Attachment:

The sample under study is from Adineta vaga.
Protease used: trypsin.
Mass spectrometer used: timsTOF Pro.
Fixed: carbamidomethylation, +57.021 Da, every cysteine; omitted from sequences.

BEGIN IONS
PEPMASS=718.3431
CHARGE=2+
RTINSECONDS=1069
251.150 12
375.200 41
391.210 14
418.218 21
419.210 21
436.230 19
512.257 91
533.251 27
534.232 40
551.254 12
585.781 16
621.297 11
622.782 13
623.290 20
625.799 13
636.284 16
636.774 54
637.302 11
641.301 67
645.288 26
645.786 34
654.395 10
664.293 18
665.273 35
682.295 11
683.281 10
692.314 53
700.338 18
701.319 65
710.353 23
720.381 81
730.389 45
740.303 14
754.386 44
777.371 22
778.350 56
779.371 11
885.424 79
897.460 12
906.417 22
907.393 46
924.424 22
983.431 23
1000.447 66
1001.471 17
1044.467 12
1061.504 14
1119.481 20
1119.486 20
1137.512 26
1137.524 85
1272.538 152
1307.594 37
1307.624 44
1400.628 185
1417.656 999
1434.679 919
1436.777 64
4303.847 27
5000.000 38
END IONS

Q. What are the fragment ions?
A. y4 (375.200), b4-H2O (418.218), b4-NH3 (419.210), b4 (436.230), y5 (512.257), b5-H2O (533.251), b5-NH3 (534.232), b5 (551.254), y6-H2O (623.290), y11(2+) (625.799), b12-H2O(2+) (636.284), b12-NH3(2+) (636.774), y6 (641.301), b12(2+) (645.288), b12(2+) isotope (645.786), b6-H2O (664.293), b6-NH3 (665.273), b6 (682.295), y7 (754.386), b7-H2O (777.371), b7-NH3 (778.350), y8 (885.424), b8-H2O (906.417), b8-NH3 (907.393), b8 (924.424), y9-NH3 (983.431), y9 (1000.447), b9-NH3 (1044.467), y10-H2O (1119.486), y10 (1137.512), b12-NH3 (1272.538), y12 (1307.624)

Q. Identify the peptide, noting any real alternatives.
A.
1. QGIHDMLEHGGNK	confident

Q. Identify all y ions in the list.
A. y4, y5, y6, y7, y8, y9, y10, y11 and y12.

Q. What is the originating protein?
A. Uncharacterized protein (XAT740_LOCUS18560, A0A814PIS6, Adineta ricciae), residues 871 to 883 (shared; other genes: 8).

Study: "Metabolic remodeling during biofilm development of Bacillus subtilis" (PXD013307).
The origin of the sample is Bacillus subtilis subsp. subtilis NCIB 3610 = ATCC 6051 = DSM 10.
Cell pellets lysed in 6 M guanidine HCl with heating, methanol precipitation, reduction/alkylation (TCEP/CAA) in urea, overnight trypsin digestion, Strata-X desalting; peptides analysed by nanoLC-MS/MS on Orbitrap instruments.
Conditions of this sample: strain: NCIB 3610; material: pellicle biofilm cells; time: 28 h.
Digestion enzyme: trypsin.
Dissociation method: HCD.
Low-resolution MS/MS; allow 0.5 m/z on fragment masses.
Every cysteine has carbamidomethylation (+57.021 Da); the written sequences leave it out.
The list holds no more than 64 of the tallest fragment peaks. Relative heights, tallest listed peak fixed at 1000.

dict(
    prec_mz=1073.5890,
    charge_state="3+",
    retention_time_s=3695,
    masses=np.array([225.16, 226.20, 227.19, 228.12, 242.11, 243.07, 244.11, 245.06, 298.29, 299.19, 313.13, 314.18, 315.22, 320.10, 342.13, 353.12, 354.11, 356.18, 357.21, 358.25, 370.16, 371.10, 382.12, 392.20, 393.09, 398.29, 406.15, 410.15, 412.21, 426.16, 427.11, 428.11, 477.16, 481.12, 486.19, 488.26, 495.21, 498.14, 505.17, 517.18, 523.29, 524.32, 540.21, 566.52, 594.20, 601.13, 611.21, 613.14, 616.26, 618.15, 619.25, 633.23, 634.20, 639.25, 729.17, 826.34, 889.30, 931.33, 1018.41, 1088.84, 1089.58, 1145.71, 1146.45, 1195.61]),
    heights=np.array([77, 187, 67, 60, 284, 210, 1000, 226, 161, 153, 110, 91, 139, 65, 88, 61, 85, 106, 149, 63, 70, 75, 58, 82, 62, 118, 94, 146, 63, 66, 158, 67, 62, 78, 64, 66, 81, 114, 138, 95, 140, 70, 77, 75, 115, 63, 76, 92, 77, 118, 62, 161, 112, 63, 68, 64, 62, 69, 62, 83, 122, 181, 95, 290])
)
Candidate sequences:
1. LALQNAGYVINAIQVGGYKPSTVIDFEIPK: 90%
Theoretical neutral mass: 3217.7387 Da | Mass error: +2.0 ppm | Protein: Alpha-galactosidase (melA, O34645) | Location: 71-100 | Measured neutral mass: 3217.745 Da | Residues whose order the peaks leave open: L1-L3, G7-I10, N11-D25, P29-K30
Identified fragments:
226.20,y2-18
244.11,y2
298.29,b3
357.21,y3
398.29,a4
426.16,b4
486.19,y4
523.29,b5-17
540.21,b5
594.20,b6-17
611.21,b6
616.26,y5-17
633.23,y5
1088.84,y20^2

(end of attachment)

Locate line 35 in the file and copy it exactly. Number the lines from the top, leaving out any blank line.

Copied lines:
692.314 53